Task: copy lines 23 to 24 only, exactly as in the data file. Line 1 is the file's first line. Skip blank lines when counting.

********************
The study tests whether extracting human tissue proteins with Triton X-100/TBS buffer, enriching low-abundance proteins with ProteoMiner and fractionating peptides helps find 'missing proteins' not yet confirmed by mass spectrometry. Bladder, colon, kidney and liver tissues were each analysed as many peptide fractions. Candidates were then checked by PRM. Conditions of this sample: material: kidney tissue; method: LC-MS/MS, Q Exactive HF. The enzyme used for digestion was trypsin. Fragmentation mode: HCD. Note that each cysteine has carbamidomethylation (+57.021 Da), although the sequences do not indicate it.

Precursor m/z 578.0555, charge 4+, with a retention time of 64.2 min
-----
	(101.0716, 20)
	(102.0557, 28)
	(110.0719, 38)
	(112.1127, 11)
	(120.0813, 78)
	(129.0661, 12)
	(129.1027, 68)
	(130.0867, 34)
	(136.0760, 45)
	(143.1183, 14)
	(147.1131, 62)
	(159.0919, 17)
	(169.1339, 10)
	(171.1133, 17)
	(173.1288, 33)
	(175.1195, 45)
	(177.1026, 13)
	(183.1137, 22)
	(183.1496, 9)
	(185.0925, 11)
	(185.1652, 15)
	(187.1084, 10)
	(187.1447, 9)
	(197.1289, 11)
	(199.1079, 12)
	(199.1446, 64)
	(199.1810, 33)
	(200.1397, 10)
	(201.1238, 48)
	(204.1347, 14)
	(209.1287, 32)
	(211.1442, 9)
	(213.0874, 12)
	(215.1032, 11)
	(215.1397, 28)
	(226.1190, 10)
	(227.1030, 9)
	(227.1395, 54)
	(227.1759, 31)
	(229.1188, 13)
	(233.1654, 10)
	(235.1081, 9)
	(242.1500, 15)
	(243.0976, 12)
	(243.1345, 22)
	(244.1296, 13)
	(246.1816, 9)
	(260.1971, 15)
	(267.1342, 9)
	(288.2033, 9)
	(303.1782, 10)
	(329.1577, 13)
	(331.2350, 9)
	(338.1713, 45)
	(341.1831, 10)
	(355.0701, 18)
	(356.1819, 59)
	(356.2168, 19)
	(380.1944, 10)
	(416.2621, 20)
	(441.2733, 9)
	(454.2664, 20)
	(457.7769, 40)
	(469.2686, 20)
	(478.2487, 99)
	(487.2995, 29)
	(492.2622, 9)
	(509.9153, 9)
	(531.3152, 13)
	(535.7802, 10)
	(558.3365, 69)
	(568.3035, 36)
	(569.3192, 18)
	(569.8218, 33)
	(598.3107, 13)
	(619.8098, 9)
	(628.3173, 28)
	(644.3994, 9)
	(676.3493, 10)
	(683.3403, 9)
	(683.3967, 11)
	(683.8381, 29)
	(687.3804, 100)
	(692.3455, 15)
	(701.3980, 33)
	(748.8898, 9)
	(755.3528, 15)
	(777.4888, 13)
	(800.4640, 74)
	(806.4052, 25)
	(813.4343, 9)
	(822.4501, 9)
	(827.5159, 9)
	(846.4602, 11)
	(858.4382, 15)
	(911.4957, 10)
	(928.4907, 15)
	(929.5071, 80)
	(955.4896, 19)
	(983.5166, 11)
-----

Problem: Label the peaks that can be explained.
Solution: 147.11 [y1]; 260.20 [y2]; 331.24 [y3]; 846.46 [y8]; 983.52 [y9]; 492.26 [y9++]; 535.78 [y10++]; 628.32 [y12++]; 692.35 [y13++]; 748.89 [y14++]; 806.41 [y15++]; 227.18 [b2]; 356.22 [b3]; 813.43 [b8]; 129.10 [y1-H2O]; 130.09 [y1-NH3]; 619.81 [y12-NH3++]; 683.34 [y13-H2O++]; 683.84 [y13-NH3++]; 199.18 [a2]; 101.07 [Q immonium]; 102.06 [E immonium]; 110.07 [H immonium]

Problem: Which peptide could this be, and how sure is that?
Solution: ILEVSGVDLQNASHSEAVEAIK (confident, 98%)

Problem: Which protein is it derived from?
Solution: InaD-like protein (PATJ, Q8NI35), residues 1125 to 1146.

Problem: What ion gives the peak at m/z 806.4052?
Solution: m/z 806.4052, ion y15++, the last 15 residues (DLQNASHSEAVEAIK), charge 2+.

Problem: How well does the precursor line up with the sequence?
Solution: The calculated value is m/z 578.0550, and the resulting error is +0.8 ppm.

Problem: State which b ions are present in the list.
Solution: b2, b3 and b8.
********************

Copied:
	(185.0925, 11)
	(185.1652, 15)